In the early eighties I was a junior at a large research university in British Columbia. One quiet Friday evening, in the century old residence hall, a friend and I were sitting in the empty hallway while she tried to teach me how to play poker. About an hour into her unsuccessful attempts, she leaned back onto the wall and sighed. She looked straight at my inquisitive face and spoke slowly. “Last weekend I was at a diving competition out of town.”  “Yes, I remember.” “After the competition I was changing, when I was raped.”

We both sat quietly. In retrospect, I realize she was testing whether I was a true friend. I did not bolt, and she determined I was trustworthy. We did not know what to do. This was a time when resources and responses were not clear. We went together to report to law enforcement. We went together to access medical care for her. We inquired with the university. We looked for assistance but were unsuccessful. Maybe we looked in the wrong places; maybe we did not know the right questions to ask. Understandably it was a different time.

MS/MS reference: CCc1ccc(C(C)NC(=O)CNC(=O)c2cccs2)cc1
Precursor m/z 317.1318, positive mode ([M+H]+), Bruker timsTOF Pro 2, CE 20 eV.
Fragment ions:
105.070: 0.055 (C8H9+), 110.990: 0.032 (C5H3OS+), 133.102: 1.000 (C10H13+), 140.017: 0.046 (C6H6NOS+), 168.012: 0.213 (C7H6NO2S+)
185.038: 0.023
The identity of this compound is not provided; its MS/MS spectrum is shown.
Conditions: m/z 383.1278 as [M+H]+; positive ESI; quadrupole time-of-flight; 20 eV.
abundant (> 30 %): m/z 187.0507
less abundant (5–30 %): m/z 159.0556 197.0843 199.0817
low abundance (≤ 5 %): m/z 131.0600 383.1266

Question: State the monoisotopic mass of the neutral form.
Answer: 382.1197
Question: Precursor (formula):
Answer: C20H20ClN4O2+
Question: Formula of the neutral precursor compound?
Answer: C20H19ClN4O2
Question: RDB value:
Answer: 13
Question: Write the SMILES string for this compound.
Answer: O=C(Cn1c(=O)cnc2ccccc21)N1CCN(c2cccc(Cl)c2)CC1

In both Canada and the U.S. resources and responses have changed, are being clarified and developed. But it was not always so.

In 1972 the US federal government passed a civil rights law in the Title IX section of the Education Amendments (see Britney Graber’s recent post: Title IX: Why Should Christian’s Care?). These laws prohibit discrimination based on sex in educational programs, activities and employment. Athletics became the major focus, but it rippled out to others areas as well. In 1975 this aspirational amendment was given greater clarity in regulations that came out of the Education Department. Sexual harassment began to be addressed under this legislation. Between 1975 and August 2020 there was much judicial interpretation and diverse guidance, but no further federal legislation.

In August of this year, new federal Title IX rules regarding sexual harassment came into effect. These are the first regulations since 1975. These new rules unpack a framework for responding to and managing allegations of sexual harassment on a campus. They are complex and controversial and will be clarified by the courts over the next years. (If interested the 400+ pages of the new regulations can be found here).